This is about as much science as I can handle but if you are interested there is an enthusiastic and sometimes contentious discussion of the theories in the comments section of the Wikipedia entry.

Whether a global event or a more regionalized one, Fagan is committed to his theory that the Little Ice Age changed history.

As you begin to consider the premise, evidence pops up in social as well as in the political development of the time. Paintings by the artists of Northern Europe emphasize winter theme like this 1565 painting by Bruegel the Elder.

To focus on only one element of historical change precipitated by the Little Ice Age: the lack of adequate grain supply caused by the protractged poor growing conditions led to food shortages. Fagan maintains that the French Revolution is the result of this failing food supply. Certainly, food riots and the resulting threat of insurrection are a frequent threat during this period, up to an including post Waterloo England (my area of interest).

As much as I believe in the concept that one person can make a difference I am equally fascinated by this larger view of how nature can change our world – one more element in the truth that man and nature are so inextricably bound. Your thoughts?

10 May 2008

Why Blue or Green Eyes?

It has been said that eyes are the window into the soul---for a writer that means eye color is part of your heroine’s (or heroe's) character. Human eye color is determined by a number of factors, including the amount of melanin in the iris, as well as the thickness of iris, which causes light to be absorbed differently. But most of us have noticed the predominance of blue-eyed and green-eyed heroines in historical romance? Green eyes are particularly popular in medieval heroines, and blue eyes are common in the fair-skinned, light haired historical heroine of European descent. Since most historicals are set in Europe, there's a reason. A few interesting facts about green eyes and blue eyes:

Green Eyes
Extremely beautiful and very rare, truly green eyes are a recessive trait that exist in only 1-2% of the world population. Part of their rarity is because blue eyes are dominant over green eyes. Hazel eyes, a more common color, are a combination of medium blue eyes and a dark brown. Hazel eyes appear to change color depending on the light. So yes, this is possible (a feature I’ve seen in many heroines and heroes). In short, we see a lot of green eyes (more correctly, hazel eyes) in European heroines because blue eyes are common in people of European decent.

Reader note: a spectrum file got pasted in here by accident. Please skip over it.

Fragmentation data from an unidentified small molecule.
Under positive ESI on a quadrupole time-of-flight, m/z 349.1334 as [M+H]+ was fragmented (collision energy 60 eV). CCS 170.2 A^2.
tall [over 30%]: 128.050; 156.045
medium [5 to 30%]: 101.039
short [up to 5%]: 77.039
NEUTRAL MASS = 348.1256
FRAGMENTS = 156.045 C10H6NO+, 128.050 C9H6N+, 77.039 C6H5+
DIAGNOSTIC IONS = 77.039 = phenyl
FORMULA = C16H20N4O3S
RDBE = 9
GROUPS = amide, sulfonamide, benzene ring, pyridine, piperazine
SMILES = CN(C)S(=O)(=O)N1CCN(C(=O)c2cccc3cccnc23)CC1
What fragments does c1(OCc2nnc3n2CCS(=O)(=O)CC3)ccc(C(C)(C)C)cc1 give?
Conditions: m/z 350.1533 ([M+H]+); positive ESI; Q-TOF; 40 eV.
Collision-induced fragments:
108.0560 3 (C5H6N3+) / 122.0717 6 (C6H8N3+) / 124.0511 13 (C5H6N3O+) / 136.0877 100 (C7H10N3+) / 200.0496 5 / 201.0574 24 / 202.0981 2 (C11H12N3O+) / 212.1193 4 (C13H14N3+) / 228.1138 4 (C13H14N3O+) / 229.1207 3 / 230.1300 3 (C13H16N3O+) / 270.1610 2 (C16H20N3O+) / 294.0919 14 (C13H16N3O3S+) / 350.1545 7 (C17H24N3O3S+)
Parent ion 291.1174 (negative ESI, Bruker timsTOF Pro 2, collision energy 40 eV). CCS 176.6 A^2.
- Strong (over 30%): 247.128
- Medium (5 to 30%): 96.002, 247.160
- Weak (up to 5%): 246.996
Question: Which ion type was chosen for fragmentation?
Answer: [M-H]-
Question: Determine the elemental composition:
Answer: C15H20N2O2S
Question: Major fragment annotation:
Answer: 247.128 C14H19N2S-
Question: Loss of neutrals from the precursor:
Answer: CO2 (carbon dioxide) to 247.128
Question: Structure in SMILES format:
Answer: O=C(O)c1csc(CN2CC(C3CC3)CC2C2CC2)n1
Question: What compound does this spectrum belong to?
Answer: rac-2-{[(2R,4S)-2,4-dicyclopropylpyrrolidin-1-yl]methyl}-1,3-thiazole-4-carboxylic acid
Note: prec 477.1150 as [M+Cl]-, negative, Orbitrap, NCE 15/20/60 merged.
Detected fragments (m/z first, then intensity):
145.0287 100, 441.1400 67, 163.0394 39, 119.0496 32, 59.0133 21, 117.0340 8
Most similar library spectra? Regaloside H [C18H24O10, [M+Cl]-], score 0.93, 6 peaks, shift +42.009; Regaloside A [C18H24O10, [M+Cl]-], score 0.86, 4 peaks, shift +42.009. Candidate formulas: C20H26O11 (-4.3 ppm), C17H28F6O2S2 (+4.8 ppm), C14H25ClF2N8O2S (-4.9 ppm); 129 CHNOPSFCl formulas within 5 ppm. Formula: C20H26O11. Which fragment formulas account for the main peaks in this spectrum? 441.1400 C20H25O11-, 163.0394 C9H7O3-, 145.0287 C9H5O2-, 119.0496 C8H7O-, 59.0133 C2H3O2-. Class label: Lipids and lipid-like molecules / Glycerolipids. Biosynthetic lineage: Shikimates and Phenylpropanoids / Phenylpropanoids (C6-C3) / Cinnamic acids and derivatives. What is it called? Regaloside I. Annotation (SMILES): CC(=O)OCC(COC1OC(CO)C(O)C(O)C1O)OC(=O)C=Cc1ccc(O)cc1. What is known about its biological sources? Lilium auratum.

Blue Eyes
Though blue eyes are a recessive trait, they are a highly desirable characteristic in female historical heroines. One study shows that blue eyed men seek out blue-eyed women from an evolutionary standpoint in order to verify paternity.

Almost 90% of Icelanders have blue or green eyes. Outside of Iceland, blue eyes are most common in Northern European countries, and especially in Ireland and the UK. Not surprisingly, a 2002 study found the prevalence of blue eye color among Whites in the United States to be 33.8% for those born between 1936 and 1951 compared to 57.4% for those born between 1899 and 1905 (reflecting our European roots---pun intended!).

Today, only 17% of Americans have blue eyes, reflecting our ever-changing multicultural heritage. Interestingly, all presidents since Richard Nixon have had blue eyes. Kensut speculates voters subconsciously register a preference for someone with “deeper roots” in America. In any case, the number of blue-eyed people in the US continues to decline.

I’ve seen all colors of eyes in historical romance. I took some heat for giving my hero steel-gray eyes (a real eye color) in DARK RIDER, and I even looked up amber eyes---surprised to learn that’s a real color, too. I remember a paranormal romance with a heroine whose eyes changed color with the weather---which I thought was very cool.

What striking eye-color of a character made an impression on you? I can't remember the color of Mr. Darcy's eyes--can anyone recall? Was it even mentioned?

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08 May 2008

Welcome, Claudia Dain!

The Courtesan's Secret
by Claudia Dain
Available Now!